February 5, 2023


The Defendants makes several allegations on their Objections. Herein, I have provided responses to the said Objections. Accordingly, I have included case laws and/or statutes where applicable to support your response(s) thereof.


The Defendants allege that the Motion for Summary Judgement has been filed at the wrong time. Defendants base their argument on the ground that pleadings have not been concluded. Defendants rely on Pa.R.C.P. 1035.2 which provides in pertinent part that “A motion for summary judgment may be filed after relevant pleadings are closed, but within such time as to not unreasonably delay trial.” 

However, Defendants fail to recognize that Pa.R.C.P. 1035.2 does not provide a specific time limitation beyond “unreasonable delay,” and further, the court may disregard errors or defects of procedure which do not affect the substantial rights of the parties. See Pa.R.C.P. 126, 1035.2. Therefore, the court may overrule their objection because your filing of the Motion does not affect the substantial rights of the parties in your case, since the case will still be heard and both parties will be given chance to present their case. Besides, if the court finds that the filing was in error, it is within the court’s discretion to disregard such errors and defects.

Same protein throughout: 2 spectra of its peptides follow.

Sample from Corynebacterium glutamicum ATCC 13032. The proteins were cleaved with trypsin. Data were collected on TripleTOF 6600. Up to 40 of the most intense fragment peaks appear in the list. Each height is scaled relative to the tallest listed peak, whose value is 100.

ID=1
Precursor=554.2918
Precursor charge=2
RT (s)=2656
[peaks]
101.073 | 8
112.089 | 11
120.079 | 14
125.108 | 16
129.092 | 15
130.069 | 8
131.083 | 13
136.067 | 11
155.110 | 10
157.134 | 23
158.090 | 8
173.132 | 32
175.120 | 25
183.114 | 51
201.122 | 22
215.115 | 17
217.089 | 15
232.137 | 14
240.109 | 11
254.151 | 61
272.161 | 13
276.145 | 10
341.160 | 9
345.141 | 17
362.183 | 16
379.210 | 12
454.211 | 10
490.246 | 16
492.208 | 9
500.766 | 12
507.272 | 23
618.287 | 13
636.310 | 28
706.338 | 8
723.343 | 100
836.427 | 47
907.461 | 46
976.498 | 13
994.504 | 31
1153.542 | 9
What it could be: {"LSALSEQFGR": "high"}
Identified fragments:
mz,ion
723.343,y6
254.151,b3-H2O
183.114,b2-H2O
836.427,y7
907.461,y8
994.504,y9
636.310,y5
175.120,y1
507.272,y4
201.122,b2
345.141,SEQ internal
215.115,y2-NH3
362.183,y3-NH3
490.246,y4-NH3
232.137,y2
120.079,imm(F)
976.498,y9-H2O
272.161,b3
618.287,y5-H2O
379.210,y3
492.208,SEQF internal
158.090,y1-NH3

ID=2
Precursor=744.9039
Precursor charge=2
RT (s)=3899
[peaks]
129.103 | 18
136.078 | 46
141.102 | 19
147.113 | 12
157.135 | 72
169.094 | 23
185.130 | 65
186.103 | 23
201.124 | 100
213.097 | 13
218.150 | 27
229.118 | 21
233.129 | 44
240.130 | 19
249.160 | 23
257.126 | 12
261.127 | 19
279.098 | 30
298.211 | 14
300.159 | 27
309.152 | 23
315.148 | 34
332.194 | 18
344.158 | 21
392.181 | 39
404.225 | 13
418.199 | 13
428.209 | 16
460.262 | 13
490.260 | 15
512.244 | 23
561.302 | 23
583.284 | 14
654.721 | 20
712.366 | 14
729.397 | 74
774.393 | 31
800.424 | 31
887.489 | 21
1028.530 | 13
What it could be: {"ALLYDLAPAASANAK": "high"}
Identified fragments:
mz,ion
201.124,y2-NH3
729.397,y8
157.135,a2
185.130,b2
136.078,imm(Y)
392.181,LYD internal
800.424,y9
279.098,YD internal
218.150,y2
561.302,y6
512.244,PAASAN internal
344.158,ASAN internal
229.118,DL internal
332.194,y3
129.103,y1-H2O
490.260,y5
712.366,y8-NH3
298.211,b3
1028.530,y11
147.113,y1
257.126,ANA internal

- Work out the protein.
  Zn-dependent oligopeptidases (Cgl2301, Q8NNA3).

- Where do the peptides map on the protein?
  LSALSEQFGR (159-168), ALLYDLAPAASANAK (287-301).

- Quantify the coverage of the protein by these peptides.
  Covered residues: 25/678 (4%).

The Defendants allege that you have not stated sufficient proof of their liability for punitive damages. They aver that their conduct failed to meet the threshold for the award of punitive damages.